To get answers on repayment options, immediately after requesting a forbearance from your mortgage servicer, you should send a written request for information describing all options available at the end of the forbearance period, including the procedures for obtaining such options (keep a copy for your records).
This could be part of the same letter recommended on page 1 regarding available loss mitigation options. If you are seeking a permanent modification of your loan after the forbearance period ends, you may have to start that process shortly after your loan initially goes into forbearance.
Your servicer must reply in writing to your inquiry within 30 business days pursuant to the applicable regulations promulgated by the Consumer Financial Protection Bureau (“the CFPB”). Mortgage lenders and servicers can be sued in Federal Court and stand to have to pay all of the borrower’s reasonable attorney’s fees incurred by borrowers if found to have violated applicable CFPB regulations in connection with their servicing of residential mortgage loans.
Federally-backed mortgage loans are loans that are owned or backed by an agency of the federal government as indicated in the list below:
Federal Housing Administration (FHA) (includes reverse mortgages and loans under the Indian Home Loan Guarantee program)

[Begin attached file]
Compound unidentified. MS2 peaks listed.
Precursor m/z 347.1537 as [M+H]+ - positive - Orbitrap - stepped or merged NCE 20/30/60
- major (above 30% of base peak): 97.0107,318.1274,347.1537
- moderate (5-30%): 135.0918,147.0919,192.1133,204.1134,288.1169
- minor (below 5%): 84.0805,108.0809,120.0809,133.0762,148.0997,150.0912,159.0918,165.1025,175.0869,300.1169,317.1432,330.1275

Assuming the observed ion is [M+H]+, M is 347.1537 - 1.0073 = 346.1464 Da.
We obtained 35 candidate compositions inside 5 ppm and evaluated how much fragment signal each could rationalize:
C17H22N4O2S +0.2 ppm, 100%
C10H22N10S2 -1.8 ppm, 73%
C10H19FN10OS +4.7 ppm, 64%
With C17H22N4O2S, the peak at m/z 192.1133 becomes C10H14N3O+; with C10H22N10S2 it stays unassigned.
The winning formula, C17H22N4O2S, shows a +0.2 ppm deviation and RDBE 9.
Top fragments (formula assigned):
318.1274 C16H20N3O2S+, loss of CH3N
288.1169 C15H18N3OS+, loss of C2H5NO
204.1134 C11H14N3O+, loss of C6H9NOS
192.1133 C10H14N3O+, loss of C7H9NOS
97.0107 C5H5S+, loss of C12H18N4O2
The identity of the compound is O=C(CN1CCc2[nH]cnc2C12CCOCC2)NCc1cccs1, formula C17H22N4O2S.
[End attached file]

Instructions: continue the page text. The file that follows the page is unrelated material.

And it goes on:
U.S. Department of Agriculture (USDA)
U.S. Department of Veterans Affairs (VA)
Fannie Mae & Freddie Mac
How to Find Out if You Have a “Federally Backed Loan”. It is always good to know whether you have a federally backed or private mortgage,if for no other reason than to hopefully enable you to find out whether you qualify for a deferment or one or more forbearance programs. A list of federal loan agencies, their policies, and contact information can be found here. More specific information concerning Fannie Mae, Freddie Mac and FHA mortgage loans follows:
Go to www.knowyouroptions.com/loanlookup to see if you have a Fannie Mae loan.
Go to https://ww3.freddiemac.com/corporate to see if you have a Freddie Mac loan.
For FHA loans, it may indicate on your mortgage statement that part of your payment goes to FHA insurance. Or, check the first page of your HUD-1 Settlement Statement from when you bought the house and if you see a 13-digit HUD case number in the upper right-hand corner, you have an FHA loan; or
You should also be able get this information directly from your mortgage lender or servicer. If you cannot get through to your loan servicer on the phone, write a letter asking for the identity of any entity that owns, insures, or guarantees your loan. A sample letter is available by clicking here. Your servicer must respond within 10 business days.
If Your Loan Is Not “Federally Backed” you still may have relief options through your mortgage lender or loan servicer: call, or to avoid long wait times by phone:
Check the servicer’s website to contact them through an online portal, email option, or a mobile app.
Write a letter requesting information about your “loss mitigation” foreclosure prevention options. It could take up to 30 business days for a response.
Under federal law, a servicer cannot start the foreclosure process unless your loan is more than 120 days past due.